In recent years, deep learning (DL) systems have emerged as powerful tools for automated analysis of medical images (1,2). In the field of ophthalmology, DL systems have similarly been successfully applied to a large number of ocular diseases using a variety of ocular imaging modalities (3). From standard colour fundus photography, DL systems have been able to accurately detect significant causes of blindness, such as referable or vision-threatening diabetic retinopathy (DR), age-related macular degeneration (AMD) and glaucoma (4-6). Using optical coherence tomography (OCT) scans, DL systems have also been able to accurately classify AMD and a number of other sight-threatening retinal diseases such as choroidal neovascularization, macular edema and central serous chorioretinopathy (7,8). As the technology continues to develop, clinically validated DL systems are likely to be integral to the future delivery of patient care; particularly in the field of teleophthalmology where DL systems are likely to be deployed, either as assistive or fully-automated decision-making triage and diagnostic tools (9).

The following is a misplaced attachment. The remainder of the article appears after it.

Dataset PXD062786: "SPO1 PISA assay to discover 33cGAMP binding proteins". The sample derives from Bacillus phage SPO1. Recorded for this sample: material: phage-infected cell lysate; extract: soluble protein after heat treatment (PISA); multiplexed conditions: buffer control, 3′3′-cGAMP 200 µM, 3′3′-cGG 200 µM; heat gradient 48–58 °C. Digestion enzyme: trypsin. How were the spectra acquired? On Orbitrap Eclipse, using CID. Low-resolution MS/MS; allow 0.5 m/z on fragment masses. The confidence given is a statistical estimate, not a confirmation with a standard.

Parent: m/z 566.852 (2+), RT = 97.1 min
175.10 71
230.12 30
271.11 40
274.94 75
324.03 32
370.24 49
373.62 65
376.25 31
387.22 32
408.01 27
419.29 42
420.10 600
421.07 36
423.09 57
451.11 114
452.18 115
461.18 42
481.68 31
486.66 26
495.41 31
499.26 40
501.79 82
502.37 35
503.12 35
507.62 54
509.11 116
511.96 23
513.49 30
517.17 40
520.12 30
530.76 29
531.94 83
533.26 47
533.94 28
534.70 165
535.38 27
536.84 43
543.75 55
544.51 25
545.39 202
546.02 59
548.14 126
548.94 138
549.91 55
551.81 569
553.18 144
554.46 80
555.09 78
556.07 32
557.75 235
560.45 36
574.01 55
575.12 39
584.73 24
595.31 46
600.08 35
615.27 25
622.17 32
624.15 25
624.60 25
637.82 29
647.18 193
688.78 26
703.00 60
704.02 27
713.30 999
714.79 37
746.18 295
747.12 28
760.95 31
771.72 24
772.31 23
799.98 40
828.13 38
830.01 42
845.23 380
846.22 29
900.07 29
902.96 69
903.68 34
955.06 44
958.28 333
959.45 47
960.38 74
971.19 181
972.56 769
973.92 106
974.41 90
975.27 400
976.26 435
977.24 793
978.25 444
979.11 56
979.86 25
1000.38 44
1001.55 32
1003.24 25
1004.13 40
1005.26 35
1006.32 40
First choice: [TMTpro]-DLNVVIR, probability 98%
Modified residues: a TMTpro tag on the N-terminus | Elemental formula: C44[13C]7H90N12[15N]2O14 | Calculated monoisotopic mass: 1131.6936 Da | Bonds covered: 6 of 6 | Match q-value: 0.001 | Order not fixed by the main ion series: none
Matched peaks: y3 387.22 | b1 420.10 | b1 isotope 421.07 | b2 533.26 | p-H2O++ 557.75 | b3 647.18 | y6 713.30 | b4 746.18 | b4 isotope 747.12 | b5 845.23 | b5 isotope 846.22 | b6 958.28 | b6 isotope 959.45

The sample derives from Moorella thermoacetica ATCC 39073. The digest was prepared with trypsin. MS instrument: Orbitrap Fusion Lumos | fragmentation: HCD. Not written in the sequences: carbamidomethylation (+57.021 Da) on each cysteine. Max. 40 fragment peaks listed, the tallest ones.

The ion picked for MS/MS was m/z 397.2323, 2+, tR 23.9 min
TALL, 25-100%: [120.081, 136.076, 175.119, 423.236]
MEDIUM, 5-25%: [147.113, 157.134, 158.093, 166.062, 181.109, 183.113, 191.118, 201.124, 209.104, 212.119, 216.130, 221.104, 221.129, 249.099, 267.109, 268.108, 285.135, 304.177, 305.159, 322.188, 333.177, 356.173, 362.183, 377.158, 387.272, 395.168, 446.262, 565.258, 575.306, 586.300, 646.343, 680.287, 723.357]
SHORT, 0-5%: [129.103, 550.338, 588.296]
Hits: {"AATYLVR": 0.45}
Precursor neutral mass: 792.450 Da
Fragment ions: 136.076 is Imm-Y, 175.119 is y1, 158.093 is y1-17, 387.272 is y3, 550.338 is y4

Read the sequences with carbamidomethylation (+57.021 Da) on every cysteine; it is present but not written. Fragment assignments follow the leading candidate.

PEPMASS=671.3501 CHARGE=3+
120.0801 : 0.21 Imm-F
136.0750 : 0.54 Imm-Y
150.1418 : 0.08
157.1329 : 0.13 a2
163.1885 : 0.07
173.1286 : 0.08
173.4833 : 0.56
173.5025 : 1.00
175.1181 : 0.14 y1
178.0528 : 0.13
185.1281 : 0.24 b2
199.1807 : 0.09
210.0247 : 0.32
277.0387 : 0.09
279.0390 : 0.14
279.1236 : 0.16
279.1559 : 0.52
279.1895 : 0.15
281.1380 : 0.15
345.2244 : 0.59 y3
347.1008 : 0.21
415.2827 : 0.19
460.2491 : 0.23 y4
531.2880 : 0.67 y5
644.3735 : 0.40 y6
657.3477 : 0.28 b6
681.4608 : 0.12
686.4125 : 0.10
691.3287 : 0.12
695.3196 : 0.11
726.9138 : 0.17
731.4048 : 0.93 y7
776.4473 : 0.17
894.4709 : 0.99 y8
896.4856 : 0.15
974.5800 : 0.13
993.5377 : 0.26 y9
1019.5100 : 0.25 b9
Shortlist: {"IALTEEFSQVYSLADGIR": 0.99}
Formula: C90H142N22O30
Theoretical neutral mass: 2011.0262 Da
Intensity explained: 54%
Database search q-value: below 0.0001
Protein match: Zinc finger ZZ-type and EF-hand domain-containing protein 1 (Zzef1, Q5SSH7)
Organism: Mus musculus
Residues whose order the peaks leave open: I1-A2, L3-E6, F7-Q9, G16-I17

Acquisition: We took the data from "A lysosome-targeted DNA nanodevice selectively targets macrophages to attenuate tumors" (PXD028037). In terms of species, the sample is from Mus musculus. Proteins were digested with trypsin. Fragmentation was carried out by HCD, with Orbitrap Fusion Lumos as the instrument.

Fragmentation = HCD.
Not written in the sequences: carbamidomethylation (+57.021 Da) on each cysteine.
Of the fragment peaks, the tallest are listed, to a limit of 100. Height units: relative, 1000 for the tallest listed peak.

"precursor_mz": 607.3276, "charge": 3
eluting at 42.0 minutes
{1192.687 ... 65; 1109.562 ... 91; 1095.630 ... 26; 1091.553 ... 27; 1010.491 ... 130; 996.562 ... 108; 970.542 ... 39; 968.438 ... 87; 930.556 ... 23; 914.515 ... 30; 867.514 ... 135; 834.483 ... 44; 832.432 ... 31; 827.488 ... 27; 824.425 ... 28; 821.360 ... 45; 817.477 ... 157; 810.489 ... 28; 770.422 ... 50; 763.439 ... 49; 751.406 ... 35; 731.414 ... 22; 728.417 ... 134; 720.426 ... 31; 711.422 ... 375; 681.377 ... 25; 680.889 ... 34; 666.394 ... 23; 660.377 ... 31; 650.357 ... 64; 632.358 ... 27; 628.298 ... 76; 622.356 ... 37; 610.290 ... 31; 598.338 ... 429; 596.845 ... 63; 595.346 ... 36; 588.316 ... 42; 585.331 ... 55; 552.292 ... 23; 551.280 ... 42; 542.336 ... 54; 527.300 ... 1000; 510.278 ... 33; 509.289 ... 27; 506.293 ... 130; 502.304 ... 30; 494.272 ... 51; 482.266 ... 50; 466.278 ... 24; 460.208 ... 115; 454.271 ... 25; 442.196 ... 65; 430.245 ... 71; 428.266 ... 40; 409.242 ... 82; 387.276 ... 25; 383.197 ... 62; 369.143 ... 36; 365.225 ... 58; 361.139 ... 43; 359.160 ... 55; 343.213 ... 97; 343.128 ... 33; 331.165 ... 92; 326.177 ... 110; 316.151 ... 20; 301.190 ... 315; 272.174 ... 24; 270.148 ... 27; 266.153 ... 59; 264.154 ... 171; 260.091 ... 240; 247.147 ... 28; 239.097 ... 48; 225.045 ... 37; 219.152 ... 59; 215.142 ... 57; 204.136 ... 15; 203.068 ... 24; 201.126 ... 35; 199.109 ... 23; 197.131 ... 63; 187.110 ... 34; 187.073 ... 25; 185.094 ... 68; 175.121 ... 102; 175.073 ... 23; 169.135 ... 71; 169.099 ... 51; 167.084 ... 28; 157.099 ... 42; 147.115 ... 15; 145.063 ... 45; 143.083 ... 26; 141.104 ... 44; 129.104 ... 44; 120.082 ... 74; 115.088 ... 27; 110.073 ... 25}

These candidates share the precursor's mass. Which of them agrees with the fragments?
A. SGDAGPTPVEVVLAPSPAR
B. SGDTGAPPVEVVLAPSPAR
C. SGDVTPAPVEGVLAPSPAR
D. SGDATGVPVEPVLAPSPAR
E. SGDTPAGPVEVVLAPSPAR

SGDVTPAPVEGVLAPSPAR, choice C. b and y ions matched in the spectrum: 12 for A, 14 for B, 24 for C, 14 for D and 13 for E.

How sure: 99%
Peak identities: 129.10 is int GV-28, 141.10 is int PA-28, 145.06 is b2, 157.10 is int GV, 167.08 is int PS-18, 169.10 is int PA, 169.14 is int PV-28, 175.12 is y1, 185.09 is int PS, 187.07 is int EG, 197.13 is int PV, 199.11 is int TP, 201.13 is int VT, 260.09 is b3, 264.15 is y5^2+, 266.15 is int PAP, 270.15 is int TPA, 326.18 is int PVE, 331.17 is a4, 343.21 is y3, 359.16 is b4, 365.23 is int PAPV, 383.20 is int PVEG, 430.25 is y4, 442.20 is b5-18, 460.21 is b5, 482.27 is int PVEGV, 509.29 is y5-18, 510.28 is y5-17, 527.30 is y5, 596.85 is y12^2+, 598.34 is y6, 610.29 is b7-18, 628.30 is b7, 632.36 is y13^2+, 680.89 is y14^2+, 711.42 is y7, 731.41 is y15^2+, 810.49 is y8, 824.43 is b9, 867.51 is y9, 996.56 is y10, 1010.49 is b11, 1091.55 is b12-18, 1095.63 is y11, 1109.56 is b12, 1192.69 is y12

In this study, Li et al. use ultra-widefield fundus (UWF) images, which provide a 200° panoramic image of the retina with a single image capture (compared to 45° in standard colour fundus photography). UWF imaging is particularly well-suited to use in teleophthalmology, as it has a rapid acquisition time for the area of retina imaged, and allows better detection of peripheral retinal pathology. The clinical deployment of UWF imaging in the field of DR screening has demonstrated lower rates of ungradable images, reduced image evaluation time, and higher rates of pathology detection (10). DL systems have also been applied to UWF images. To date, these algorithms have been shown to able to detect a number of sight-threatening ocular diseases; including proliferative DR, AMD, central and branch retinal vein occlusions, macular holes and rhegmatogenous retinal detachments (RRDs) (11-16).